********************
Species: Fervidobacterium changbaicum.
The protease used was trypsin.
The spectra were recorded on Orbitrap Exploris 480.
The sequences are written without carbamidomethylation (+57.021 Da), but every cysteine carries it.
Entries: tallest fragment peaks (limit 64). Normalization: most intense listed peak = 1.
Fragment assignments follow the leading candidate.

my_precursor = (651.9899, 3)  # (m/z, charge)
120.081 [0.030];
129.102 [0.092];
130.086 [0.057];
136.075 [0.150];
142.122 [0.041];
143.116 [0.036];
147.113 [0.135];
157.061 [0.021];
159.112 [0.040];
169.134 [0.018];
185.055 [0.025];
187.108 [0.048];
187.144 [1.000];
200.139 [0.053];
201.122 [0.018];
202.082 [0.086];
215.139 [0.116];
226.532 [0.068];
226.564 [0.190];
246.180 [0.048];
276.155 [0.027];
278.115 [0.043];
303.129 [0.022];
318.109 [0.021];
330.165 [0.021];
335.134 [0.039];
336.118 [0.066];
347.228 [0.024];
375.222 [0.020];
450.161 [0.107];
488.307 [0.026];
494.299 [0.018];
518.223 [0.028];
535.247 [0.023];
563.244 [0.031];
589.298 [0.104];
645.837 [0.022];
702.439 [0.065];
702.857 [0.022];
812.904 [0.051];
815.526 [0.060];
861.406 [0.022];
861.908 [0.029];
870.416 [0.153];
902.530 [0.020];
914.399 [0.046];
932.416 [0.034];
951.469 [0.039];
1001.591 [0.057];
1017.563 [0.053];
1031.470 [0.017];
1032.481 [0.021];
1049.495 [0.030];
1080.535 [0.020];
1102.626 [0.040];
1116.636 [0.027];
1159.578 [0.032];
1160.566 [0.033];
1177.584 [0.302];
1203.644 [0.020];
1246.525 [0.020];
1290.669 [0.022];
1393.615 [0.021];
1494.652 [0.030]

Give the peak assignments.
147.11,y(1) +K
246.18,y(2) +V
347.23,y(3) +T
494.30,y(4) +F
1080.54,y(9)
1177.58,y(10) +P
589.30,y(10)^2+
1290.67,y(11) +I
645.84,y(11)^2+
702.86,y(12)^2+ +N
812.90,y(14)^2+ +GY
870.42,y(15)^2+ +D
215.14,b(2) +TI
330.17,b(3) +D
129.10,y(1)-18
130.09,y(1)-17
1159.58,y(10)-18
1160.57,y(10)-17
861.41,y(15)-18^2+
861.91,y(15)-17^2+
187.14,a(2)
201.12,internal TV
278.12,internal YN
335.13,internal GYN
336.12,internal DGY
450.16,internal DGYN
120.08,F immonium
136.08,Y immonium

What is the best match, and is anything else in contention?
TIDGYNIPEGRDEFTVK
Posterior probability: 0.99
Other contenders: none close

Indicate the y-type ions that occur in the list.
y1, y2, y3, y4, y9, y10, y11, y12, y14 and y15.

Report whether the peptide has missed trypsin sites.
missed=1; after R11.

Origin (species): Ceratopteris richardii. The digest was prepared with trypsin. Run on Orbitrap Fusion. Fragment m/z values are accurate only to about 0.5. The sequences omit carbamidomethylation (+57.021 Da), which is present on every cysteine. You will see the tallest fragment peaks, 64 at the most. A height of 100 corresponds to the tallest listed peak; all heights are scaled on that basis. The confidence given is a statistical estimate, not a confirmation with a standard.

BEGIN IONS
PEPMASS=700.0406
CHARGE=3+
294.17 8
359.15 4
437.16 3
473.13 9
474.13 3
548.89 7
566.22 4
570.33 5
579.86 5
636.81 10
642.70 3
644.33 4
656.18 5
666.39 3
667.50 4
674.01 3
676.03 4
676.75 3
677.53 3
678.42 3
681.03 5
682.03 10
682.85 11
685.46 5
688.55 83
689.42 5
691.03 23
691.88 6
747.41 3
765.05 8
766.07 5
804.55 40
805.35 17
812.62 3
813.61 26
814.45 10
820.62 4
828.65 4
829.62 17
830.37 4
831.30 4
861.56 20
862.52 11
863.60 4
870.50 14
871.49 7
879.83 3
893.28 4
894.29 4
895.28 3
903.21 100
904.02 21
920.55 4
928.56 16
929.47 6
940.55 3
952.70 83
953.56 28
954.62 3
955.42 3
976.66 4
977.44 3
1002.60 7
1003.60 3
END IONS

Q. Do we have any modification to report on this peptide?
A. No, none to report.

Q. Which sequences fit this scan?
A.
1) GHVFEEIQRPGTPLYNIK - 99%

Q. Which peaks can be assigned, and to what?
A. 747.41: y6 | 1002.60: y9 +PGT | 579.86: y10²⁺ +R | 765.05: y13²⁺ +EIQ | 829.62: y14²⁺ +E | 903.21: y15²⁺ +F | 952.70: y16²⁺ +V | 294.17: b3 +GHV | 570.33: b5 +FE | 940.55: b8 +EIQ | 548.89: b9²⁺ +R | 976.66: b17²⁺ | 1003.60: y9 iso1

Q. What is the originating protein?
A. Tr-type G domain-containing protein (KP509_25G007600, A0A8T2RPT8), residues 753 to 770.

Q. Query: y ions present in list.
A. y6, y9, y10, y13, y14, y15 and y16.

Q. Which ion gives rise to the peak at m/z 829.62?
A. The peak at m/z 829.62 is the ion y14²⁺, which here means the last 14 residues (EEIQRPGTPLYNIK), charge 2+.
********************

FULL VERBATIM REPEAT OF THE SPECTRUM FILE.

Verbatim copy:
Species: Fervidobacterium changbaicum.
The protease used was trypsin.
The spectra were recorded on Orbitrap Exploris 480.
The sequences are written without carbamidomethylation (+57.021 Da), but every cysteine carries it.
Entries: tallest fragment peaks (limit 64). Normalization: most intense listed peak = 1.
Fragment assignments follow the leading candidate.

my_precursor = (651.9899, 3)  # (m/z, charge)
120.081 [0.030];
129.102 [0.092];
130.086 [0.057];
136.075 [0.150];
142.122 [0.041];
143.116 [0.036];
147.113 [0.135];
157.061 [0.021];
159.112 [0.040];
169.134 [0.018];
185.055 [0.025];
187.108 [0.048];
187.144 [1.000];
200.139 [0.053];
201.122 [0.018];
202.082 [0.086];
215.139 [0.116];
226.532 [0.068];
226.564 [0.190];
246.180 [0.048];
276.155 [0.027];
278.115 [0.043];
303.129 [0.022];
318.109 [0.021];
330.165 [0.021];
335.134 [0.039];
336.118 [0.066];
347.228 [0.024];
375.222 [0.020];
450.161 [0.107];
488.307 [0.026];
494.299 [0.018];
518.223 [0.028];
535.247 [0.023];
563.244 [0.031];
589.298 [0.104];
645.837 [0.022];
702.439 [0.065];
702.857 [0.022];
812.904 [0.051];
815.526 [0.060];
861.406 [0.022];
861.908 [0.029];
870.416 [0.153];
902.530 [0.020];
914.399 [0.046];
932.416 [0.034];
951.469 [0.039];
1001.591 [0.057];
1017.563 [0.053];
1031.470 [0.017];
1032.481 [0.021];
1049.495 [0.030];
1080.535 [0.020];
1102.626 [0.040];
1116.636 [0.027];
1159.578 [0.032];
1160.566 [0.033];
1177.584 [0.302];
1203.644 [0.020];
1246.525 [0.020];
1290.669 [0.022];
1393.615 [0.021];
1494.652 [0.030]

Give the peak assignments.
147.11,y(1) +K
246.18,y(2) +V
347.23,y(3) +T
494.30,y(4) +F
1080.54,y(9)
1177.58,y(10) +P
589.30,y(10)^2+
1290.67,y(11) +I
645.84,y(11)^2+
702.86,y(12)^2+ +N
812.90,y(14)^2+ +GY
870.42,y(15)^2+ +D
215.14,b(2) +TI
330.17,b(3) +D
129.10,y(1)-18
130.09,y(1)-17
1159.58,y(10)-18
1160.57,y(10)-17
861.41,y(15)-18^2+
861.91,y(15)-17^2+
187.14,a(2)
201.12,internal TV
278.12,internal YN
335.13,internal GYN
336.12,internal DGY
450.16,internal DGYN
120.08,F immonium
136.08,Y immonium

What is the best match, and is anything else in contention?
TIDGYNIPEGRDEFTVK
Posterior probability: 0.99
Other contenders: none close

Indicate the y-type ions that occur in the list.
y1, y2, y3, y4, y9, y10, y11, y12, y14 and y15.

Report whether the peptide has missed trypsin sites.
missed=1; after R11.

Origin (species): Ceratopteris richardii. The digest was prepared with trypsin. Run on Orbitrap Fusion. Fragment m/z values are accurate only to about 0.5. The sequences omit carbamidomethylation (+57.021 Da), which is present on every cysteine. You will see the tallest fragment peaks, 64 at the most. A height of 100 corresponds to the tallest listed peak; all heights are scaled on that basis. The confidence given is a statistical estimate, not a confirmation with a standard.

BEGIN IONS
PEPMASS=700.0406
CHARGE=3+
294.17 8
359.15 4
437.16 3
473.13 9
474.13 3
548.89 7
566.22 4
570.33 5
579.86 5
636.81 10
642.70 3
644.33 4
656.18 5
666.39 3
667.50 4
674.01 3
676.03 4
676.75 3
677.53 3
678.42 3
681.03 5
682.03 10
682.85 11
685.46 5
688.55 83
689.42 5
691.03 23
691.88 6
747.41 3
765.05 8
766.07 5
804.55 40
805.35 17
812.62 3
813.61 26
814.45 10
820.62 4
828.65 4
829.62 17
830.37 4
831.30 4
861.56 20
862.52 11
863.60 4
870.50 14
871.49 7
879.83 3
893.28 4
894.29 4
895.28 3
903.21 100
904.02 21
920.55 4
928.56 16
929.47 6
940.55 3
952.70 83
953.56 28
954.62 3
955.42 3
976.66 4
977.44 3
1002.60 7
1003.60 3
END IONS

Q. Do we have any modification to report on this peptide?
A. No, none to report.

Q. Which sequences fit this scan?
A.
1) GHVFEEIQRPGTPLYNIK - 99%

Q. Which peaks can be assigned, and to what?
A. 747.41: y6 | 1002.60: y9 +PGT | 579.86: y10²⁺ +R | 765.05: y13²⁺ +EIQ | 829.62: y14²⁺ +E | 903.21: y15²⁺ +F | 952.70: y16²⁺ +V | 294.17: b3 +GHV | 570.33: b5 +FE | 940.55: b8 +EIQ | 548.89: b9²⁺ +R | 976.66: b17²⁺ | 1003.60: y9 iso1

Q. What is the originating protein?
A. Tr-type G domain-containing protein (KP509_25G007600, A0A8T2RPT8), residues 753 to 770.

Q. Query: y ions present in list.
A. y6, y9, y10, y13, y14, y15 and y16.

Q. Which ion gives rise to the peak at m/z 829.62?
A. The peak at m/z 829.62 is the ion y14²⁺, which here means the last 14 residues (EEIQRPGTPLYNIK), charge 2+.